Thinking | 25 October 2021

First step forward for tax and crypto: Final Report from the Select Committee on Australia as a Technology and Financial Centre

By Anthony Bradica and Adam Dimac

While cryptocurrency- and blockchain-related taxation issues have been on the Commissioner of Taxation’s radar since at least 2014,[1] to date there have been no changes to taxation laws to address many of these issues.

For example, issues arising from crypto-to-crypto transactions triggering a taxing point have been ventilated ad nauseum. More recently, these issues have been exacerbated through the rise in popularity and adoption of decentralised finance (DeFi) products, non-fungible tokens (NFTs) and related technologies.

The recommendations that are found in the Final Report from the Select Committee on Australia as a Technology and Financial Centre that was released late last week, attempt to address a number of these issues, among other non-tax related issues, in an efficient and well-reasoned manner.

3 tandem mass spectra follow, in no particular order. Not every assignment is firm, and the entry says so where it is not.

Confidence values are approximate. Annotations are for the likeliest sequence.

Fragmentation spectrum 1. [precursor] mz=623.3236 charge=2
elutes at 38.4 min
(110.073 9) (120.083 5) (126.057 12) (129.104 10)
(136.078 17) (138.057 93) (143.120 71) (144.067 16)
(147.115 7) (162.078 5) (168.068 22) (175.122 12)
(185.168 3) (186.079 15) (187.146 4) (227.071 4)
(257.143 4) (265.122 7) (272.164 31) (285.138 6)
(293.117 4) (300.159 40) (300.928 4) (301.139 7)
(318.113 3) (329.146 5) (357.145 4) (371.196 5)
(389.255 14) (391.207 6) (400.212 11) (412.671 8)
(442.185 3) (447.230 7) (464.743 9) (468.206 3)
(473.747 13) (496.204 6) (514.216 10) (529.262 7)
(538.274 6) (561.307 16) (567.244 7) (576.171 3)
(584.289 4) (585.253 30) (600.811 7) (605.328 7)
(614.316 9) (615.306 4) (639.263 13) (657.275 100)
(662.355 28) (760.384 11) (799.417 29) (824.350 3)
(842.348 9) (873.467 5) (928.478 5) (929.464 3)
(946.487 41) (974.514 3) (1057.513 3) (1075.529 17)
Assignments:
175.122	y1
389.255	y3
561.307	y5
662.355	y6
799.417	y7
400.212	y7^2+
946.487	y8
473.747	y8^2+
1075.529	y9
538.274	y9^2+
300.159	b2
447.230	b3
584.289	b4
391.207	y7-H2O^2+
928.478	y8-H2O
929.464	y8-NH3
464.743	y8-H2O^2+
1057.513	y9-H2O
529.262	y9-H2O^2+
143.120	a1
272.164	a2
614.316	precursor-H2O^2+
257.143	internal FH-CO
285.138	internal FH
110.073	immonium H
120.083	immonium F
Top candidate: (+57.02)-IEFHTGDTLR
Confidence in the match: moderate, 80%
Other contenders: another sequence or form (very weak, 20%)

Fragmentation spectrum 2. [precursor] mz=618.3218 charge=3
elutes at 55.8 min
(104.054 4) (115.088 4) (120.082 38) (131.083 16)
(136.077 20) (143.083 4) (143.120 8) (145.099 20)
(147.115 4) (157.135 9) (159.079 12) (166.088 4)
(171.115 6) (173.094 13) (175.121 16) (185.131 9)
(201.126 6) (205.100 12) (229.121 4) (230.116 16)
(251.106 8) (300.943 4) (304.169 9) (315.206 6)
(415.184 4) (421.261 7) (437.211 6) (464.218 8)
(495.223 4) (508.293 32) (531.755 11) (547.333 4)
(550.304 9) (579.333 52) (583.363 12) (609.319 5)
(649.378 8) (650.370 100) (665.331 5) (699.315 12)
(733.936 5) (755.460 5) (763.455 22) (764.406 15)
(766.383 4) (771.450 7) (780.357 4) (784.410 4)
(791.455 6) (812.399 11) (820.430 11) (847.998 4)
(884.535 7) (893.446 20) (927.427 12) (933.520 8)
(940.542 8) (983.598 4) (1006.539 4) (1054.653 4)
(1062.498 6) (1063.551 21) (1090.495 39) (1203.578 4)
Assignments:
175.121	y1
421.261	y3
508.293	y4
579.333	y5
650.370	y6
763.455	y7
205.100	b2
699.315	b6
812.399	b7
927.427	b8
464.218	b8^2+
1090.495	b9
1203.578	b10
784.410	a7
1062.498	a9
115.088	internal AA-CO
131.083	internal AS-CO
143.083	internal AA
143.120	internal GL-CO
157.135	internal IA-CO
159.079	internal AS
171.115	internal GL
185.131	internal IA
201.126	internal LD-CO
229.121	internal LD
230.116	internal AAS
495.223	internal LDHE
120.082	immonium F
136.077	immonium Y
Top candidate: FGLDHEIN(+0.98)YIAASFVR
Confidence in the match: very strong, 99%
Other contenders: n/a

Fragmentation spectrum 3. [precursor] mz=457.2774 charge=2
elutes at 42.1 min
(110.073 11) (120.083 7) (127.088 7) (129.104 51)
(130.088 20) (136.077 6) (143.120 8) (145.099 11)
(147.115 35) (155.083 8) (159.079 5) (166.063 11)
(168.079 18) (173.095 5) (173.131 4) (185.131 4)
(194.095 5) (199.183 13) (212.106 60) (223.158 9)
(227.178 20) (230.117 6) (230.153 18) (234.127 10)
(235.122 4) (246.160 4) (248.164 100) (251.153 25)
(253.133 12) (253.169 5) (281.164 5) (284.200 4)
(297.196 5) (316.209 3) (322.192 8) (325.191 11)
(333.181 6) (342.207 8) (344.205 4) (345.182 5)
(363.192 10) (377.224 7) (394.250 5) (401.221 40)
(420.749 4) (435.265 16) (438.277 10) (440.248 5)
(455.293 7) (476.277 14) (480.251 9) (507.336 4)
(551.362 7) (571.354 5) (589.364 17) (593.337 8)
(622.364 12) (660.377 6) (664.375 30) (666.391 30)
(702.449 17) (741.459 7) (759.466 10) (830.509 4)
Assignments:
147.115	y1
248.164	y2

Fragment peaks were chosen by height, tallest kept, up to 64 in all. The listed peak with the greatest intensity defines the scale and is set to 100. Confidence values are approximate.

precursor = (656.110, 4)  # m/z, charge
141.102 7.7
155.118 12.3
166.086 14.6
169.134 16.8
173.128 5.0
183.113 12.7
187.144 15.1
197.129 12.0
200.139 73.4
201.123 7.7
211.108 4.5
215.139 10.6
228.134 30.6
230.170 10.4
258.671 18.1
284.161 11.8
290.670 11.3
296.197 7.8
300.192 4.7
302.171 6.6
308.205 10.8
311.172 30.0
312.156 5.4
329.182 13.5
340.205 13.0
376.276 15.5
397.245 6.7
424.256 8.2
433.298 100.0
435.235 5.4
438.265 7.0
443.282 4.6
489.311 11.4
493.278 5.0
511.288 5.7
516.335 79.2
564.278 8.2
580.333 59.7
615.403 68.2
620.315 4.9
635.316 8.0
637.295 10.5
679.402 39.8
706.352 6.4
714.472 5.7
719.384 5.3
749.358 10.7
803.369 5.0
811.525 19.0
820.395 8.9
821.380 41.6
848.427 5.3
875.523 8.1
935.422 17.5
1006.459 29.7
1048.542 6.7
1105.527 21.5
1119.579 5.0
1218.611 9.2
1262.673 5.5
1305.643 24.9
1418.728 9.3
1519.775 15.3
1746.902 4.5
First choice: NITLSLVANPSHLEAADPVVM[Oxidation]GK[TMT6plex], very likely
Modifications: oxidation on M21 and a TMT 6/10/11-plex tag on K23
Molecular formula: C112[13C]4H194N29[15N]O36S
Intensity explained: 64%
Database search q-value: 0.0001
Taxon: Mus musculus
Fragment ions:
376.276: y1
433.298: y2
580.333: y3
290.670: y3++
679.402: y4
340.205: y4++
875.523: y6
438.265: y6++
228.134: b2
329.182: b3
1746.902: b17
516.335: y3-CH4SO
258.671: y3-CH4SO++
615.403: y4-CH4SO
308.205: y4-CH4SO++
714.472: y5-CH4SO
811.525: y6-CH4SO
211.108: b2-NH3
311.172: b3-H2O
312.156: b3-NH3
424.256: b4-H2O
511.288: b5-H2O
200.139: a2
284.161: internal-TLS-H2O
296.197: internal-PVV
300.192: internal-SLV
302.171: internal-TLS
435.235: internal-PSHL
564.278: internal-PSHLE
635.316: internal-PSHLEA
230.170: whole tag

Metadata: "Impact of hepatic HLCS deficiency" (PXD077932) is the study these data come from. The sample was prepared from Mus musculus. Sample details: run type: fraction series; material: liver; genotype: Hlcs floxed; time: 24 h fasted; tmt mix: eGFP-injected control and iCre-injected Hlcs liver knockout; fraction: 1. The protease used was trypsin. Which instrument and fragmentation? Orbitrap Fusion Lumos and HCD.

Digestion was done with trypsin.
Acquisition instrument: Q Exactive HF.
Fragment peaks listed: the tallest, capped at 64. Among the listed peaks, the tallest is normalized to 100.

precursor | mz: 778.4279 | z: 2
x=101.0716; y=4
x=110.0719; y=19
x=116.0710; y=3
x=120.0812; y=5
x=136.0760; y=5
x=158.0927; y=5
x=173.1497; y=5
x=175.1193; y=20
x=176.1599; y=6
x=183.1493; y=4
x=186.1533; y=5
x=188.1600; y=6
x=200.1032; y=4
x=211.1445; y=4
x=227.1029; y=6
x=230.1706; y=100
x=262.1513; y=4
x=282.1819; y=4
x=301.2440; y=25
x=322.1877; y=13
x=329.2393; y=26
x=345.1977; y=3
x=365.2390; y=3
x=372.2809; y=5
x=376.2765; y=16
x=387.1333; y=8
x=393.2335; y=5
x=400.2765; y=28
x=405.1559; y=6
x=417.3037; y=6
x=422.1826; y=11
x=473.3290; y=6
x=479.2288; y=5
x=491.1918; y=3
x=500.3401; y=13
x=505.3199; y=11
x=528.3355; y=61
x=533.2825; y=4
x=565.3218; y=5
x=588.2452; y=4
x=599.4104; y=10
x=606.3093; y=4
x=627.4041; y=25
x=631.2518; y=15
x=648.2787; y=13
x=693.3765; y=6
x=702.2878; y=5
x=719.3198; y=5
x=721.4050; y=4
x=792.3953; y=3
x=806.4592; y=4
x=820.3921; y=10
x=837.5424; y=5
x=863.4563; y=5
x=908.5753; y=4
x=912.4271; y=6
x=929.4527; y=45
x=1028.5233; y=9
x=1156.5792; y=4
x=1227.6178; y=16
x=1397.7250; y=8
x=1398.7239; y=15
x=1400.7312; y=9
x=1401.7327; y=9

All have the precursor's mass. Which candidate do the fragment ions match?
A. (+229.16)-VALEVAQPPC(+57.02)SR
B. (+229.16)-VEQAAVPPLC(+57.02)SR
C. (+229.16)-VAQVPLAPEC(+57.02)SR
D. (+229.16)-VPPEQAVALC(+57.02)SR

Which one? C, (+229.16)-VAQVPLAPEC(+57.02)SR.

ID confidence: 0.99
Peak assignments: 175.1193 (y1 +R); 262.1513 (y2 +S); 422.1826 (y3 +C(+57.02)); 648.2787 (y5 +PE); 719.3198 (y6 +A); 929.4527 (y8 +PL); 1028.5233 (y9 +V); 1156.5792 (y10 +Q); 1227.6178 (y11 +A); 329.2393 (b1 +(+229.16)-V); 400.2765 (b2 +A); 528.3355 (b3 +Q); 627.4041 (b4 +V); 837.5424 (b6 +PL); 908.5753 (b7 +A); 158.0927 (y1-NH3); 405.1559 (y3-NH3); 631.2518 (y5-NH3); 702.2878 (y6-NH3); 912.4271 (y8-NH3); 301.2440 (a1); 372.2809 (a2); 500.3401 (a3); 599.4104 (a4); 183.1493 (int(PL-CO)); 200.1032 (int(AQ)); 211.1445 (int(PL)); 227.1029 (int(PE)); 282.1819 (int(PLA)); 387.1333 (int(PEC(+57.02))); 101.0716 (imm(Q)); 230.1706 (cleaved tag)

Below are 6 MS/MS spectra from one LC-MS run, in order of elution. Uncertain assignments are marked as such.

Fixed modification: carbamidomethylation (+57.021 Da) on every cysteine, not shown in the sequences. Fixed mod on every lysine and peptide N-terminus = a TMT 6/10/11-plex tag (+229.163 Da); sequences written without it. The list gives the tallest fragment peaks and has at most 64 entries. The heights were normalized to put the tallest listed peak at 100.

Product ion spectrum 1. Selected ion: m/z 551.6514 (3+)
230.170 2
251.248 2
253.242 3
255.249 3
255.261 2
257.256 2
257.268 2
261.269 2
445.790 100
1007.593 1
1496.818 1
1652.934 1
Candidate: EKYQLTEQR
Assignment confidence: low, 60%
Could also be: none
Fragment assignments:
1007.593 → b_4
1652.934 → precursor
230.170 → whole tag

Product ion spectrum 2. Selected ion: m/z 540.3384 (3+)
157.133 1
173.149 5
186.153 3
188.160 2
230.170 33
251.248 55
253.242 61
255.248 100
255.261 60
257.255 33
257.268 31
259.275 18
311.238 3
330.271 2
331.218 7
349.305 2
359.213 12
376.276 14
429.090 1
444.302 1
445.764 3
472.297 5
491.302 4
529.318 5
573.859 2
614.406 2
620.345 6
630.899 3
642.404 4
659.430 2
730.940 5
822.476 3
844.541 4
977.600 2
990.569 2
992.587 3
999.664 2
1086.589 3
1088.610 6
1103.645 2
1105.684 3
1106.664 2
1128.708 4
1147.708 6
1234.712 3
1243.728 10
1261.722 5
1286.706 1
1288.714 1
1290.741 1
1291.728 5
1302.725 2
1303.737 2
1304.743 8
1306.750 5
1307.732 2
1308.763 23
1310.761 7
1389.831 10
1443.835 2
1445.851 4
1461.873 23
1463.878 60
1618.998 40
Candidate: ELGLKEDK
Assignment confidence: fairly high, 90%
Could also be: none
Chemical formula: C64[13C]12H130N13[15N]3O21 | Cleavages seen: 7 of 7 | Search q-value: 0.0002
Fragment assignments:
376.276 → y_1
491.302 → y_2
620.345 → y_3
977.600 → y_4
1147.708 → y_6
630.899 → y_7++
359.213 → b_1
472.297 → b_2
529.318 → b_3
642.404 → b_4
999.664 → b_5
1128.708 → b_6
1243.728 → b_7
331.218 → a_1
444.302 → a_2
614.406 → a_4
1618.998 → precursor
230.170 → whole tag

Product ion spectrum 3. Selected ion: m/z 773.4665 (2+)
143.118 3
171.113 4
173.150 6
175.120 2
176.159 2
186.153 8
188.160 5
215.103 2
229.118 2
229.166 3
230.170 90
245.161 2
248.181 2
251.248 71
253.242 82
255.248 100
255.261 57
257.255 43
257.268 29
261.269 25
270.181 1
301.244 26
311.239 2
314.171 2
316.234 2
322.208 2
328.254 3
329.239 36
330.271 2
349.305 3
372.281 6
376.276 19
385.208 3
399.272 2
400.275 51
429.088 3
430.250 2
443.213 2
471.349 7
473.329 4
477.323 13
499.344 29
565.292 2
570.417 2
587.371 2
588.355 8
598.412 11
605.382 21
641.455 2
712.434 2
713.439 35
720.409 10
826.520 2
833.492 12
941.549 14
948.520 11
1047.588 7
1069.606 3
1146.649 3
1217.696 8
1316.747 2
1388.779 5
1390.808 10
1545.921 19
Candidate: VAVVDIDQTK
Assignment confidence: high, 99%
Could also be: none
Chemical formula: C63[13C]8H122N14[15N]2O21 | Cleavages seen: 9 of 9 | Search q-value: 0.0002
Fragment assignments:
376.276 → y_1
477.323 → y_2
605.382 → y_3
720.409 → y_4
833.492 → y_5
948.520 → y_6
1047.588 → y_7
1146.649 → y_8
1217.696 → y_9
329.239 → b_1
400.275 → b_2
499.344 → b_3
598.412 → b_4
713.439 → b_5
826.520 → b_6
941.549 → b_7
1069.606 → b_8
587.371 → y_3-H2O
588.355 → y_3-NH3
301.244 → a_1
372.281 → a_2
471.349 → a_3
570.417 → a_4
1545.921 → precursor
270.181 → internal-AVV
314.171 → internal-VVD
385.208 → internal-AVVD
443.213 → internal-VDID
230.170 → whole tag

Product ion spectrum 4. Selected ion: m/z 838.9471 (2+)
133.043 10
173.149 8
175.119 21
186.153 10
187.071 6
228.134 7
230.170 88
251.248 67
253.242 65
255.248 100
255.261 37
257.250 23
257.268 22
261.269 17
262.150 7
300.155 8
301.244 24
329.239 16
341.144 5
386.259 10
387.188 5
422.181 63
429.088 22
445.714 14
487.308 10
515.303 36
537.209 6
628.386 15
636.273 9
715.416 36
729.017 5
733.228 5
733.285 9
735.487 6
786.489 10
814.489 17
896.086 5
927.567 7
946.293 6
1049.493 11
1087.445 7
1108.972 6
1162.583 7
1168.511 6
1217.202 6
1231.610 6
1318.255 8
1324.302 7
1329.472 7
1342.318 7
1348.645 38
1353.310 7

The key tax-related recommendations from the Final Report are as follows:

  • taxing point – the committee recommends that the Capital Gains Tax (CGT) regime be amended so that digital asset transactions only create a CGT event when they genuinely result in a clearly definable capital gain or loss.
  • mining – the committee recommends that the Australian Government amend relevant legislation so that businesses undertaking digital asset 'mining' and related activities in Australia receive a company tax discount of 10% if they source their own renewable energy for these activities.
  • DAO – the committee recommends that the Australian Government establish a new Decentralised Autonomous Organisation company structure.

The recommendations distil the numerous submissions made to the Committee, and it is worthwhile to note that the Final Report contains more detailed and nuanced solutions to the issues which are addressed by the recommendations.

The recommendations are welcome, and are a clear reflection of the diligent work of advocates in the crypto, blockchain and digital asset community.

It is hoped that Government will move fast to take up the recommendations, so that Australia can become a leader in the digital asset space. It will be interesting to see whether the Government will adopt a cautious ‘black letter’ approach to any legislative change or will look to implement the recommendations in a manner that will cater for future developments in the cryptocurrency and digital asset space.


[1] See, for example, TD 2014/25, TD 2014/26, TD 2014/27 and TD 2014/28.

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